August 28, 2015

Controversial Waters of the U.S. Rule Blocked in 13 States

On August 27, 2015, U.S. District Judge Ralph Erickson of North Dakota blocked implementation of the EPA and Army Corps’ Waters of the U.S. (WOTUS) rule, which was to take effect August 28.

The WOTUS rule is concerning to many industry sectors because it would significantly expand Clean Water Act (CWA) jurisdiction for the agencies. In particular, the rule would extend jurisdiction to broad definitions of tributaries and adjacent waters, and would also codify the agencies’ ability to make subjective determinations of what constitutes WOTUS under a “significant nexus” determination.

The North Dakota lawsuit is one of several lawsuits against the rule lodged in federal district courts across the country by other states, industry groups and private entities. In the North Dakota action, 13 states sought an injunction to prevent implementation of the rule while their legal challenge proceeds through the court. Several similar requests for injunction have been dismissed by other courts for lack of jurisdiction, including by the federal district court in Georgia shortly after the North Dakota decision on August 27.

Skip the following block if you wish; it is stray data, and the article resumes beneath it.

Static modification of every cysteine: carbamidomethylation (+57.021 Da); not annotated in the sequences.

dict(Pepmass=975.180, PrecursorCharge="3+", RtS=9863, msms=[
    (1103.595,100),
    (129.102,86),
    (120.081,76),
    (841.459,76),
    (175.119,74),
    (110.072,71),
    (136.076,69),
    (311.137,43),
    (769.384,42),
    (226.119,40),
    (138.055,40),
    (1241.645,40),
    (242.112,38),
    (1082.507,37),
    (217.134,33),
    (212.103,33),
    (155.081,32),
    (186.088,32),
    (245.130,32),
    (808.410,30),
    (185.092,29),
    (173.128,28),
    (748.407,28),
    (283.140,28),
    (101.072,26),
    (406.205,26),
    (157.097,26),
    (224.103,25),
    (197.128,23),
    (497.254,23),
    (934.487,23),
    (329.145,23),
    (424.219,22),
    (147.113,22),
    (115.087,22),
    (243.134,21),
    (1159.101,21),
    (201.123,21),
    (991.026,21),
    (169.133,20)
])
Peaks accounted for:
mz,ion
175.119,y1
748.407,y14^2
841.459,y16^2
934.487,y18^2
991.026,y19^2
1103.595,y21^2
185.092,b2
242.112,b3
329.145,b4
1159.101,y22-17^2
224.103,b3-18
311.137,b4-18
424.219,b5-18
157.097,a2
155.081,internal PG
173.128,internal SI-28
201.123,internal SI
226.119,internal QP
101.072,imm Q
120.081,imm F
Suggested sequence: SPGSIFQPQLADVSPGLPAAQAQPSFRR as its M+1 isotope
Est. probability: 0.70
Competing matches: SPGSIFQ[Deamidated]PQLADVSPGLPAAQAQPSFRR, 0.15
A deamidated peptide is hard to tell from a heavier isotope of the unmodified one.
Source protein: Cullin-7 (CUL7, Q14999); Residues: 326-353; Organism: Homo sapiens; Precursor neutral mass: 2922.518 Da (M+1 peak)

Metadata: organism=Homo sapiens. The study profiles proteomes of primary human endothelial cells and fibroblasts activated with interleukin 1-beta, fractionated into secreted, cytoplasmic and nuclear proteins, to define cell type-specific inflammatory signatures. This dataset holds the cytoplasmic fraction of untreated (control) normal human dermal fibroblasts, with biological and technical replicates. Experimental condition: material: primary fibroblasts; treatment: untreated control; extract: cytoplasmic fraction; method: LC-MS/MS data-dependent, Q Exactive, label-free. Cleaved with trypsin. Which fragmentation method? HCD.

The North Dakota court bucked this trend, instead granting the requested injunction in its August 27 order. This order held that the district court did have jurisdiction over the challenge to the rule. Calling the rule “exceptionally expansive,” the North Dakota court ruled that “it appears likely that the EPA has violated its Congressional grant of authority in its promulgation of the Rule at issue.”

EPA is downplaying the North Dakota decision, stating that the injunction only stayed the implementation of the rule in the 13 states party to that particular case: Alaska, Arizona, Arkansas, Colorado, Idaho, Missouri, Montana, Nebraska, Nevada, New Mexico, North Dakota, South Dakota and Wyoming. However, this decision will give congressional opponents of the regulation ammunition in their opposition and will energize the proponents as Congress returns in September and considers legislation to overturn the regulation.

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